A new study from The Cooper Institute says maintaining exercise routines can lower proneness to depression and heart disease-related death, particularly as one advances into middle age.
"Association of Midlife Cardiorespiratory Fitness With Incident Depression and Cardiovascular Death After Depression in Later Life," published through the Journal of American Medical Association Psychiatry on June 27, analyzed 17,989 Medicare-eligible Americans through 38 years of treadmill testing data.
Researchers from the University of Texas Southwestern Medical Center found that those with higher levels of fitness reported a 16 percent lower risk of depression. If depression was diagnosed, those with higher levels of fitness reported a 56 percent lower risk of cardiovascular disease-related mortality after the fact.
The study states: "Men and women who are more physically fit at midlife have a lower risk of depression and cardiovascular mortality after a diagnosis of depression in later life, suggesting that fitness is an important part of a primary preventive strategy for cardiovascular disease and depression across the lifespan. ... Midlife fitness is associated with a lower risk of later-life depression, CVD mortality, and CVD mortality after incident later-life depression. These findings suggest the importance of midlife fitness in primary prevention of depression and subsequent CVD mortality in older age and should encourage physicians to consider fitness and physical activity in promoting healthy aging."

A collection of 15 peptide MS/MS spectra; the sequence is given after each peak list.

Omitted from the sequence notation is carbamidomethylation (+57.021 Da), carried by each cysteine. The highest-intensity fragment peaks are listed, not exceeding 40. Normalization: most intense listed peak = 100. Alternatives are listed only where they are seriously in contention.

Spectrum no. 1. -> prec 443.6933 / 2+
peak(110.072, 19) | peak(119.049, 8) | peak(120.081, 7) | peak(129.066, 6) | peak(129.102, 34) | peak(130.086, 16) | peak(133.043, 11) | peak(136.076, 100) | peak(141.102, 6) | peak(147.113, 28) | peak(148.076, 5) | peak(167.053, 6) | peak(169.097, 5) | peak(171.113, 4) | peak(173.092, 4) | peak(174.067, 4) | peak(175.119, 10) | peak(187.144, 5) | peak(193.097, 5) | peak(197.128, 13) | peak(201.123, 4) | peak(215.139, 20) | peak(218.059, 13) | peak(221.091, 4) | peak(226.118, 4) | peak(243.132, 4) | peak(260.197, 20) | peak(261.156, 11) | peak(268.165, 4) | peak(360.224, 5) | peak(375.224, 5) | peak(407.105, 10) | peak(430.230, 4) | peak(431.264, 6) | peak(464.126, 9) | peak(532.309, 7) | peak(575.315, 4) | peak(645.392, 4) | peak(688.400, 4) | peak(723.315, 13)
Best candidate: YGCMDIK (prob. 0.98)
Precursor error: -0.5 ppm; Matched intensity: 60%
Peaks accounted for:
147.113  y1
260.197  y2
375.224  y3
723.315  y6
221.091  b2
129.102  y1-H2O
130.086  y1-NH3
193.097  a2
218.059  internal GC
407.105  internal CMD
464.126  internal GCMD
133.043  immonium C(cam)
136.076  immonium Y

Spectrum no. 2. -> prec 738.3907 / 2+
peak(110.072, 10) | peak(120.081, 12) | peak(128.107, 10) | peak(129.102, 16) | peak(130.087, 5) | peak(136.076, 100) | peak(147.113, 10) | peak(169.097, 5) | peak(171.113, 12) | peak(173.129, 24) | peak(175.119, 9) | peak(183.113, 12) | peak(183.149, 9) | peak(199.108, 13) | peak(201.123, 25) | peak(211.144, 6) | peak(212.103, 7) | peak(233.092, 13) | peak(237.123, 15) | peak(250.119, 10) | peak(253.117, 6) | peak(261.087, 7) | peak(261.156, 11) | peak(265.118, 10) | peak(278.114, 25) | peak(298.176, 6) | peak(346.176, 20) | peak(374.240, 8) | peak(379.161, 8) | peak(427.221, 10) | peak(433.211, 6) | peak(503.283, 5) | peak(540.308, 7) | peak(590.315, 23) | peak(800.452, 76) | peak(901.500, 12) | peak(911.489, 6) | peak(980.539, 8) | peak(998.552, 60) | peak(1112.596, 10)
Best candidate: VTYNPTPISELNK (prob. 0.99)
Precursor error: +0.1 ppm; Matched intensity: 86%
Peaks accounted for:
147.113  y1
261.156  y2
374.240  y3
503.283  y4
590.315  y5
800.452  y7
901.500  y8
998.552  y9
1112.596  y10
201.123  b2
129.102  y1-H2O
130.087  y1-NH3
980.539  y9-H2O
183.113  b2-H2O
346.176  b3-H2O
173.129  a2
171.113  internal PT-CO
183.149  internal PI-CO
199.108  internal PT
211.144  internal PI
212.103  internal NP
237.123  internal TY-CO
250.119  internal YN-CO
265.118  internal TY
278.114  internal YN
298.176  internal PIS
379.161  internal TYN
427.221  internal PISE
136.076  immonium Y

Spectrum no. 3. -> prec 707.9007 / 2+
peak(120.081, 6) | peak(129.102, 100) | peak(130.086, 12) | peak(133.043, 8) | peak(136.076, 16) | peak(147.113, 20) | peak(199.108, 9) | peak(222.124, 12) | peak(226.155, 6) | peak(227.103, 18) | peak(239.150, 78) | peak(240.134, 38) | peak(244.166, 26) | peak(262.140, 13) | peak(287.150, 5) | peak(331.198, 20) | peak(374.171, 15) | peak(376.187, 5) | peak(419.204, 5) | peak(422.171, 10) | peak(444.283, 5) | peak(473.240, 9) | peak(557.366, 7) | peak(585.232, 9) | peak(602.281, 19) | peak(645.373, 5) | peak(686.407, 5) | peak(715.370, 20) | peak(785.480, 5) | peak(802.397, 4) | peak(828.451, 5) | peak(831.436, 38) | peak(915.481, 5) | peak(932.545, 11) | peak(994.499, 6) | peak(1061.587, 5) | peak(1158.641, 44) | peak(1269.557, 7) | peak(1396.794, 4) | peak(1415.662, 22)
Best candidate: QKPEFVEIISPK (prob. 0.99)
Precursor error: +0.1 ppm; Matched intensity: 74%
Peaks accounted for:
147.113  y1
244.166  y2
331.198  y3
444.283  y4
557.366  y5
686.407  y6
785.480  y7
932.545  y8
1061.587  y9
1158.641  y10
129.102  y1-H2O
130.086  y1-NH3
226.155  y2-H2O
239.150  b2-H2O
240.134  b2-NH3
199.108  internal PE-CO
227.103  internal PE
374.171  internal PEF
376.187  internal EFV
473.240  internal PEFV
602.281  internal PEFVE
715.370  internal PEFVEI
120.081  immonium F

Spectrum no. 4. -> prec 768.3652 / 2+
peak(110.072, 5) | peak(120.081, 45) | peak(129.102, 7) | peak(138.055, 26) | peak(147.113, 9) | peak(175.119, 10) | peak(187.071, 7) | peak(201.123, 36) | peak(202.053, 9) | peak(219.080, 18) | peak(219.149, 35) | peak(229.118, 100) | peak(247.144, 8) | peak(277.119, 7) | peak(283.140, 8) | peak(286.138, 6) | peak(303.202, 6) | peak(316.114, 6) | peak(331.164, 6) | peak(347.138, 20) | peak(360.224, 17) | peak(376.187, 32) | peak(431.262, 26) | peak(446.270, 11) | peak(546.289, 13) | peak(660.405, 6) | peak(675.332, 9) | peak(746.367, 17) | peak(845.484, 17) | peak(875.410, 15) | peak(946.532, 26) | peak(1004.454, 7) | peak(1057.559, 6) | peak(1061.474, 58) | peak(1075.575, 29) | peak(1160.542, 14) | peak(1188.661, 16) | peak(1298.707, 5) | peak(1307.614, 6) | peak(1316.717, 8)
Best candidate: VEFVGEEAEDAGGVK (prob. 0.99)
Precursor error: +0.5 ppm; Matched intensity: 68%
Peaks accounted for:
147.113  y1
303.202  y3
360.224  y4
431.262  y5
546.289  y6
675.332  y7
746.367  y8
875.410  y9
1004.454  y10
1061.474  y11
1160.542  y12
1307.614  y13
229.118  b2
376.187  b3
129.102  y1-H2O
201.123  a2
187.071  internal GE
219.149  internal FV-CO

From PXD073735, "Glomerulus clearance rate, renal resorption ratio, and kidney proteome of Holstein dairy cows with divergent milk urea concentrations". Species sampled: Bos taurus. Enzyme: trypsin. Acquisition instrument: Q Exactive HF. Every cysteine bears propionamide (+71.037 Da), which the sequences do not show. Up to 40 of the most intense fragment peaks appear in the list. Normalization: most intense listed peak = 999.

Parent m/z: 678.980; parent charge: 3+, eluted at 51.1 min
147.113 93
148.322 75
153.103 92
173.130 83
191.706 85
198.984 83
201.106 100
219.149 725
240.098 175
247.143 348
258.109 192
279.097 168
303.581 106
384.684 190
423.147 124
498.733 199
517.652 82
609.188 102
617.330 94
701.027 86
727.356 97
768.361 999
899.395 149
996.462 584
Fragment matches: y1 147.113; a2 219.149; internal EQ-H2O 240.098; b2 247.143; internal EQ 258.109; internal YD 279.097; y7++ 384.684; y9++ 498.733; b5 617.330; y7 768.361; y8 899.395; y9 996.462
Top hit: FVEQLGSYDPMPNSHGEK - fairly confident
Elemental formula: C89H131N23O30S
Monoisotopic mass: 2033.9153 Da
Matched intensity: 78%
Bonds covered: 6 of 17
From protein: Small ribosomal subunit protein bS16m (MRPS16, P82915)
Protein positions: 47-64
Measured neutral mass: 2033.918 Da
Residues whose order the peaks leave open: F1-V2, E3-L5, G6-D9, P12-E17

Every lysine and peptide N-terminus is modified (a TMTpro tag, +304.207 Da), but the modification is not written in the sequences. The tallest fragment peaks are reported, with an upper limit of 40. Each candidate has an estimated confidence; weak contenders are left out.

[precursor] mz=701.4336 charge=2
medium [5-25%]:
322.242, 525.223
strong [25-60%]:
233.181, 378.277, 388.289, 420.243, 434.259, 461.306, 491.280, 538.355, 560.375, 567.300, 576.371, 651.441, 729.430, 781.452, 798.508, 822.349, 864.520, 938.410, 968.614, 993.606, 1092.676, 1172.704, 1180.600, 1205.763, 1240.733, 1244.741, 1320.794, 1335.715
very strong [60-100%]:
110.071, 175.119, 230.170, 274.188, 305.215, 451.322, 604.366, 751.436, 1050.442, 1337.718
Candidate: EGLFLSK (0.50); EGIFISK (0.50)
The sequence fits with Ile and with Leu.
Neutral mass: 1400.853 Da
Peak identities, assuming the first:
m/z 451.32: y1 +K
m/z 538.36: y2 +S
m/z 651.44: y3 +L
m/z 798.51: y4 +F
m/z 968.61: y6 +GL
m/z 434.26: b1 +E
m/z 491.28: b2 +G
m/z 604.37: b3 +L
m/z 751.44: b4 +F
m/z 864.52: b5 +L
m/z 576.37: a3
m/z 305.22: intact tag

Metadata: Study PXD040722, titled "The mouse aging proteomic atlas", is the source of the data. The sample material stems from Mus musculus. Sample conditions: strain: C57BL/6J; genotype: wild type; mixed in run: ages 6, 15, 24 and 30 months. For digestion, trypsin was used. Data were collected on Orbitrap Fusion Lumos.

Prior to the study, the association of fitness in middle-age Americans relative to risk of depression and cardiovascular disease mortality was largely unknown. The researchers note that findings by the American Heart Association in 2014 suggest that depression should be elevated as a mortality risk factor in patients with acute coronary syndrome.
"These new insights illustrate the importance of fitness to maintain both physical and psychological health as we age," Benjamin Willis, director of epidemiology at The Cooper Institute and lead author of the study, said in a media release. "Now we know that the long-term benefits and the connection between mind-body wellness are more significant than we thought. We hope our study will highlight the role of fitness and physical activity in early prevention efforts by physicians in promoting healthy aging."
The Cooper Institute also reported that regular exercise may combat age-related cognitive decline. Effective aerobic workouts include swimming, brisk walking, running or jogging, and cycling.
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